A 61-year-old jazz dancer who fraudulently claimed nearly £20,000 in disability benefits walked free from court today.
Terence Read said he was crippled by arthritis and barely able to walk but his condition improved following a hip replacement operation.
He failed to notify the change in his circumstances to the Department for Work and Pensions and officials later covertly filmed him dancing enthusiastically at a swing music night after receiving an anonymous tip-off that he was wrongly claiming Disability Living Allowance.
Read, of Blackley, Manchester, was caught on camera gliding across the dancefloor and spinning his dance partner around while being cheered on by crowds of onlookers at an event in his home city.
Sentencing Read at Manchester Crown Court, Judge Rudland told him that in his case public interest was not served by imposing a custodial sentence.
He was given a 12-month community order and ordered to complete 120 hours of unpaid work.
The court heard that Read had legitimately claimed for benefits for 10 years from March 1995.
He suffered arthritis from the age of 25 and in the early 1990s he was virtually housebound.
However, the operation on his left leg provided "instant relief" and proved such a success he was able to take an interest in his new hobby.
He illegally continued to claim Disability Living Allowance between June 2005 and December 2008 to the tune of £19,915.
Judge Rudland told him: "You learned to live frugally and contentedly, going out rarely, until the dancing came into your life, which seemed to transform your joie de vivre.
"There is absolutely no suggestion you are a shirker who has avoided work.
"It is agreed that the sad fact is you were afflicted by arthritis from as young an age as 25 when most people are enjoying life with an abundance of vigour.
"In your mid to late 40s you were assessed as being eligible for the appropriate benefits. A time came when you undertook a hip replacement operation which had a significant impact on your mobility.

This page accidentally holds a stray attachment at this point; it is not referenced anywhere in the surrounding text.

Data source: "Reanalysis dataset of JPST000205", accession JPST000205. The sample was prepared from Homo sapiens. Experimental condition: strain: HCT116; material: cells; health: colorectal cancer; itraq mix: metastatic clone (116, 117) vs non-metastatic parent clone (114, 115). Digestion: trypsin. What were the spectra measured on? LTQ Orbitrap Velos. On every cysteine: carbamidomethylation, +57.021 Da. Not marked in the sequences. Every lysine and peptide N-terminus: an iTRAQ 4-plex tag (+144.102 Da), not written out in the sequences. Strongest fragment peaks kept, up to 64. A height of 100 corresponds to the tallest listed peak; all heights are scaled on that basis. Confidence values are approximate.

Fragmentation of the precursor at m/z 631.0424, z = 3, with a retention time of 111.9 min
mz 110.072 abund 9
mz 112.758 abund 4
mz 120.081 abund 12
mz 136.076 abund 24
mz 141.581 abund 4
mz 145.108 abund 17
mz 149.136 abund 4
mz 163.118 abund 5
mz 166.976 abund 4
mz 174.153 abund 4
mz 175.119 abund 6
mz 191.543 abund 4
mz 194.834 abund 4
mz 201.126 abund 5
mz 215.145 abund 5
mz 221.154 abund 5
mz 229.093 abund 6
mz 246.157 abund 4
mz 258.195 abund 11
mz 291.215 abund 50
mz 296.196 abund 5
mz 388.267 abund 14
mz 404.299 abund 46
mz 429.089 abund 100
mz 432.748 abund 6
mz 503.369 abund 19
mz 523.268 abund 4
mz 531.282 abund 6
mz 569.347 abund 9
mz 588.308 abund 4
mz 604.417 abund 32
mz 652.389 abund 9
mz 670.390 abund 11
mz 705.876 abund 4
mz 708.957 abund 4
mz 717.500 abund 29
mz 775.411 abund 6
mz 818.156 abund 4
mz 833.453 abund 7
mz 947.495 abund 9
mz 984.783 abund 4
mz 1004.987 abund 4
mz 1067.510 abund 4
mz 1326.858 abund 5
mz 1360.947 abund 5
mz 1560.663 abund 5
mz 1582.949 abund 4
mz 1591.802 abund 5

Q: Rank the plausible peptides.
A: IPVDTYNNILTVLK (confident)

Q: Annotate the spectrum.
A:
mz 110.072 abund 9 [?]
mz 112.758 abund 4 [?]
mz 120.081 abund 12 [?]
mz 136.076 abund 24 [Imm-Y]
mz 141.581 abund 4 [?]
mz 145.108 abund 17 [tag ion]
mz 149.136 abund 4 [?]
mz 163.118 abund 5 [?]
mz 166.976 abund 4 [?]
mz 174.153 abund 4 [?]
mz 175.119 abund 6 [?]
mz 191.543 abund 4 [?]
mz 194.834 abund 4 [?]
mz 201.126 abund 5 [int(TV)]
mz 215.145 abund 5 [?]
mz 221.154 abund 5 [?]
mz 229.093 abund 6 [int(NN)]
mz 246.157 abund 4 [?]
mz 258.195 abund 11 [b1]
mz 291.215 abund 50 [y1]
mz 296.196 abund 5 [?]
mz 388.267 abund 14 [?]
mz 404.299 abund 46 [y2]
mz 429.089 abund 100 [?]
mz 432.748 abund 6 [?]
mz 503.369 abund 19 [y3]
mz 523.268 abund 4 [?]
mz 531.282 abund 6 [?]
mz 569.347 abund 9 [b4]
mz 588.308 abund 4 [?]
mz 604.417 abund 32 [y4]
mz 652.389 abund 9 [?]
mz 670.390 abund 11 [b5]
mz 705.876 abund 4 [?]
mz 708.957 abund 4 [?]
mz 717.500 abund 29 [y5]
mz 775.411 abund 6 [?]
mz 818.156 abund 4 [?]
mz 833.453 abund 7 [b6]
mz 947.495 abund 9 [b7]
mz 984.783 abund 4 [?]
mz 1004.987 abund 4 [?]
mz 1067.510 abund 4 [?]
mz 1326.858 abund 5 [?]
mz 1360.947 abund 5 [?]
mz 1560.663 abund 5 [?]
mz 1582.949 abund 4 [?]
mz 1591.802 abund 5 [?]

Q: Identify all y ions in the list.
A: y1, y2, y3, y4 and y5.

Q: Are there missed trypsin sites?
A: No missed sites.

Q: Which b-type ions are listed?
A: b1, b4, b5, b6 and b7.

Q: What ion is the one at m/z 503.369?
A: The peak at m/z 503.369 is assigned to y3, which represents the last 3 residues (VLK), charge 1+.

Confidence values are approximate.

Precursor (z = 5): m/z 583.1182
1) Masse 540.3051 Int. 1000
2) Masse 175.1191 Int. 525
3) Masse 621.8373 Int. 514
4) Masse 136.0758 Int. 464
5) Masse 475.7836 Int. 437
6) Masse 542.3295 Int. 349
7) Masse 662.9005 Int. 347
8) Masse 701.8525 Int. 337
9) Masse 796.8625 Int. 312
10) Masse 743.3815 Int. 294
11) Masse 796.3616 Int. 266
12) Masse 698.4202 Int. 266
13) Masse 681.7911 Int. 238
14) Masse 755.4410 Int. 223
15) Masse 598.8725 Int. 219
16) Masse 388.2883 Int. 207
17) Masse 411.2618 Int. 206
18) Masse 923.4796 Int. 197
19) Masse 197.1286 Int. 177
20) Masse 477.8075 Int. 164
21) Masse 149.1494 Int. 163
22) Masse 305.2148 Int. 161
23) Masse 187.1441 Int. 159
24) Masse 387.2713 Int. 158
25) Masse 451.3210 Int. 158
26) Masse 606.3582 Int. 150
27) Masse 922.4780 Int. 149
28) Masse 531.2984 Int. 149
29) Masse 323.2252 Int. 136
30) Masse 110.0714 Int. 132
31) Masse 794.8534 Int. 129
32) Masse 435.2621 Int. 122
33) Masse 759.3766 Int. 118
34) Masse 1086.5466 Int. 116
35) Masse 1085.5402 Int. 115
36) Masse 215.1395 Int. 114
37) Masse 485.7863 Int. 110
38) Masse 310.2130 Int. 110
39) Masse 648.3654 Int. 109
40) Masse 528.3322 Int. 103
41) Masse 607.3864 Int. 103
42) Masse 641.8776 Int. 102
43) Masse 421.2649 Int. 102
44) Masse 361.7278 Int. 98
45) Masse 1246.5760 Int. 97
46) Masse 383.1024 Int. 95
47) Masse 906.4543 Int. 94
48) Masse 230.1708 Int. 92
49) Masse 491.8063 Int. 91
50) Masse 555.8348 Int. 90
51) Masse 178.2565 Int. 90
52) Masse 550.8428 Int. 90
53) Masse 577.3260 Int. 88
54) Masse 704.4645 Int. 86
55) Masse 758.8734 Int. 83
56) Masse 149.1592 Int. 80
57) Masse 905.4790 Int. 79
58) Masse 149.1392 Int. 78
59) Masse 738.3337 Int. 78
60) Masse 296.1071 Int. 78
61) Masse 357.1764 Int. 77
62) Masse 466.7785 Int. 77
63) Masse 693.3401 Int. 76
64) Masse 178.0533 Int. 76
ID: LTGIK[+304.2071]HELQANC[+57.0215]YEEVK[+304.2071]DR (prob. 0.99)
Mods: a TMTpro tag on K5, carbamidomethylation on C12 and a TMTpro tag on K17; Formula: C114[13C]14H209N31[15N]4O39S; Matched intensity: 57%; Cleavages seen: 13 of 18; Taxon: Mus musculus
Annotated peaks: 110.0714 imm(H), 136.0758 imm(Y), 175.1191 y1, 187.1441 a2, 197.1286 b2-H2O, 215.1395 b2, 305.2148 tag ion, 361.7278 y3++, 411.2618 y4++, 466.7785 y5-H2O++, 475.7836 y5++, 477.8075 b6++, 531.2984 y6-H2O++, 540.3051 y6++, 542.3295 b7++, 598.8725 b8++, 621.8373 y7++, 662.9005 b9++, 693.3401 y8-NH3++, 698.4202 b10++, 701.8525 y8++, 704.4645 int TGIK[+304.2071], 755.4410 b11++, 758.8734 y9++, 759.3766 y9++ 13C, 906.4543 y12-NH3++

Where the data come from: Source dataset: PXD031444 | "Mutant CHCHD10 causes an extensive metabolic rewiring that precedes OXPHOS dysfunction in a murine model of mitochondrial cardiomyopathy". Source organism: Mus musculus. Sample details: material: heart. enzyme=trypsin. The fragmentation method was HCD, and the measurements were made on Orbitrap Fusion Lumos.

"Your life opened up because of the dancing and interest in the swing music of the '40s, which has a considerable following, and you became an accomplished performer on public display.
"I suspect over time the claim being made went to the back of your mind and it was something you took for granted.
"Your case was genuine at the start and then drifted into dishonesty.
"It is not in the public interest that you should be deprived of your liberty. You are doing good work by taking the activity (swing music) into care homes, that brings some pleasure and therapy into lives as a result of the commitment you make in that way."
Read, of Northwold Drive, has paid back £3,000 of the money owed and a plan is in place to settle the remainder.
The court was told that Read also claimed housing and council tax benefit during the three-and-a-half year fraudulent period but faced no charges on those matters because he was already entitled to them.
Jonathan Rogers, prosecuting, said the defendant stated in 1995 that he used a walking stick and could only walk short distances before suffering extreme pain.
He needed help getting out of bed and would lose his balance and fall up to three times a day.
Mr Rogers said: "It appeared that the defendant had an operation on his hip, following which his condition improved greatly and he was able to carry out normal and energetic day-to-day activities.
"The operation was in 2003 and the defendant said his activity and mobility improved within two years.
"Inquiries carried out by the Department for Work and Pensions has indicated that since at least 2005 the defendant has been organising and running dance events or swing nights at various locations in the Greater Manchester area."
Video surveillance played in the courtroom showed Read carrying a set of heavy speakers from a van into a property and also dancing energetically - dressed in suit and hat - with a female partner at one of his events.
When interviewed by the DWP, he initially denied any dishonesty and refused to comment on the surveillance.
He pleaded guilty last month on his scheduled trial date to failing to notify the change in circumstances.
David James, defending, said his client is still affected by arthritis and before the operation had essentially been unable to move his left leg.
He said the dance evenings were not a weekly event and Read went through the pain barrier as he suffered discomfort in the following days.
Read's love of swing music had led to him wanting to share his enthusiasm by playing tunes in care homes.
"He is a proud man who has been humbled by his fallibility," he said.
"His past was not a life, it was more of an existence.
"The interest in this case has been quite a significant punishment. It is difficult to walk and hold his head high now."
Minister for welfare reform Lord Freud said: "It's cases like these that show us why welfare reform is needed.
"We have a duty to the taxpayer and our customers to make sure that these vital benefits only go to those who need them.
"Benefit fraud takes money away from the most vulnerable. It is a crime and we are committed to stopping it by catching criminals at the frontline and making sure our reforms make the benefit system less open to abuse."Reuse content